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Take a Deep Breath: Cellular Respiration

Howard Glicksman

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Editor’s note: Physicians have a special place among the thinkers who have elaborated the argument for intelligent design. Perhaps that’s because, more than evolutionary biologists, they are familiar with the challenges of maintaining a functioning complex system, the human body. With that in mind, Evolution News & Views is delighted to present this series, “The Designed Body.” For the complete series, see here. Dr. Glicksman practices palliative medicine for a hospice organization.

So far in this series we seen that we live in a world made from matter and that matter is made up of atoms and molecules that follow the laws of nature. Our body has trillions of cells which are made up of atoms and molecules that must follow the laws of nature as well. These laws demand that to produce, control, or move anything require energy. To produce DNA, RNA, and all of the proteins the cell needs to live, and to transport them where they are needed, entails expending energy. So does moving certain chemicals across the plasma membrane, as the sodium-potassium pump does to let the cell control its chemical content and volume.

the-designed-body4.jpgBut how does the cell get this energy? It does so through through cellular respiration. Here’s how.

Cellular respiration is the process in the cell by which the chemical energy within the glucose molecule is released by breaking the bonds between its atoms. In contrast to a car engine, which uses a spark and molecular oxygen to quickly release the energy within gasoline to produce a small explosion, cellular respiration uses molecular oxygen and a series of specific enzymes to release the energy from within the glucose molecule in a much more controlled fashion. During this chemical reaction one glucose molecule (C6H12O6) reacts with six oxygen molecules (6 O2) to release the energy the cell needs, while at the same time producing six carbon dioxide molecules (6 CO2) and six water molecules (6 H2O).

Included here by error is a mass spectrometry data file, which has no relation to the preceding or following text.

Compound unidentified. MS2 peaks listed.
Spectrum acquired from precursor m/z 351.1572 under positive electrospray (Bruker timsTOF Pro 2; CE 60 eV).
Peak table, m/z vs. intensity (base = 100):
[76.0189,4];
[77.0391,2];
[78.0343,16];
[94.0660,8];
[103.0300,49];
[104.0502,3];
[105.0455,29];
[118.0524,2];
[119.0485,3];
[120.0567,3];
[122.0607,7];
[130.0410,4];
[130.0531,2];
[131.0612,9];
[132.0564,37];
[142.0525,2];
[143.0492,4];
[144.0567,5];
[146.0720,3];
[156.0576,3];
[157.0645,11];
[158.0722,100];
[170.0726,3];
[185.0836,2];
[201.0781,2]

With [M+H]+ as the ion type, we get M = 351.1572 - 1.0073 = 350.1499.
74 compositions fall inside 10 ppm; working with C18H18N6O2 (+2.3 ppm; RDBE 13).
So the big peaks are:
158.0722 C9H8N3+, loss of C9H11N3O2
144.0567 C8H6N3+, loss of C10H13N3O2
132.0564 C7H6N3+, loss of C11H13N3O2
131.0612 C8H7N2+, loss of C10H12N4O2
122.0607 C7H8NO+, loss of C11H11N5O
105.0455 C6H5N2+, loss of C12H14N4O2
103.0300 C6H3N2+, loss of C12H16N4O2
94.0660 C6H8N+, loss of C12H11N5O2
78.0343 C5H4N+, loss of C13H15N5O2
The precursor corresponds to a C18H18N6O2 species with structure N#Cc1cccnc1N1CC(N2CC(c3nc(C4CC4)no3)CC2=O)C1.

The first phase of cellular respiration is called glycolysis. Glycolysis takes place inside the cytosol (cellular fluid). This process doesn’t use molecular oxygen and is therefore anaerobic. Glycolysis uses ten specific enzymes in a chain reaction to help breakdown glucose into two molecules of pyruvate (C3H6O3). Along the way a small amount of energy is released. Pyruvate then moves into the mitochondria where the second (citric acid cycle) and third (electron transport chain) parts of cellular respiration take place. Both of these processes require molecular oxygen and are therefore aerobic.

In the mitochondria, pyruvate enters the citric acid cycle, which uses eight specific enzymes and molecular oxygen in a chain reaction, to break it down into carbon dioxide (CO2). The hydrogen released is picked up by carrier molecules. In the mitochondria these hydrogen-carrying molecules enter the electron transport chain, which uses a series of specific proteins and molecular oxygen to form water (H2O). Along the way more energy is released. The addition of molecular oxygen in aerobic metabolism yields about 15 times more energy than what comes from anaerobic metabolism (glycolysis) alone.

Experience teaches that the body’s need for molecular oxygen is so acute that without it we can only live about four minutes. This means that the cells in our body need the large amount of energy released from glucose in the presence of molecular oxygen to survive. In other words, we must have enough molecular oxygen to drive the citric acid cycle and the electron transport chain in the mitochondria of our cells because the small amount of energy provided by anaerobic glycolysis alone is not enough to keep our cells living for very long. There are five important points to remember about cellular respiration.